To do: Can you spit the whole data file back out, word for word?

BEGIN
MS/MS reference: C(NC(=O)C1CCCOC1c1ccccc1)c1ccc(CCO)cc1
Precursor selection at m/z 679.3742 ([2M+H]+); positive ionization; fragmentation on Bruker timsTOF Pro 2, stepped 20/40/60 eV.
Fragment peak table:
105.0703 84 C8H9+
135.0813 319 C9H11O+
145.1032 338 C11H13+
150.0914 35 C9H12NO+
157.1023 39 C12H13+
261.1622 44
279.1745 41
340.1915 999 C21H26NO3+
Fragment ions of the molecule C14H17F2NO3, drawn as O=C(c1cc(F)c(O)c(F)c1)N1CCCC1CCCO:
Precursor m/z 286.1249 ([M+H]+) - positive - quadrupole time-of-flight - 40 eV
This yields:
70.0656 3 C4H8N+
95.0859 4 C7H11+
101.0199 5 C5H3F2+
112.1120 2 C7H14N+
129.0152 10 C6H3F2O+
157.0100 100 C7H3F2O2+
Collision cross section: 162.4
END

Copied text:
MS/MS reference: C(NC(=O)C1CCCOC1c1ccccc1)c1ccc(CCO)cc1
Precursor selection at m/z 679.3742 ([2M+H]+); positive ionization; fragmentation on Bruker timsTOF Pro 2, stepped 20/40/60 eV.
Fragment peak table:
105.0703 84 C8H9+
135.0813 319 C9H11O+
145.1032 338 C11H13+
150.0914 35 C9H12NO+
157.1023 39 C12H13+
261.1622 44
279.1745 41
340.1915 999 C21H26NO3+
Fragment ions of the molecule C14H17F2NO3, drawn as O=C(c1cc(F)c(O)c(F)c1)N1CCCC1CCCO:
Precursor m/z 286.1249 ([M+H]+) - positive - quadrupole time-of-flight - 40 eV
This yields:
70.0656 3 C4H8N+
95.0859 4 C7H11+
101.0199 5 C5H3F2+
112.1120 2 C7H14N+
129.0152 10 C6H3F2O+
157.0100 100 C7H3F2O2+
Collision cross section: 162.4